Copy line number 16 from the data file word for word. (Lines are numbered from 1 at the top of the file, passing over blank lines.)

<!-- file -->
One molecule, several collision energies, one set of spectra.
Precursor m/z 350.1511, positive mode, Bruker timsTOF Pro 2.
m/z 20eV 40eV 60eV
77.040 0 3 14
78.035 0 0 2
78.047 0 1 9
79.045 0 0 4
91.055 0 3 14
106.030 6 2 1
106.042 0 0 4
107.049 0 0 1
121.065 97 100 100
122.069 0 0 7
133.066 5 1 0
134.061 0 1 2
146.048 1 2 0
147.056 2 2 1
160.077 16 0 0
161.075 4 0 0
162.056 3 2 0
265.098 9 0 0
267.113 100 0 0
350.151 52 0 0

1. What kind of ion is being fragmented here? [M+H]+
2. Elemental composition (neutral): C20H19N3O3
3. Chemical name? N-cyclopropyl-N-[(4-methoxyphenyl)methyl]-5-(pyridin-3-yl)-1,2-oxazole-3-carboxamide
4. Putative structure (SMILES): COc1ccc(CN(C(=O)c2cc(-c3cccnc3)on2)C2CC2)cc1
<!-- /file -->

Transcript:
146.048 1 2 0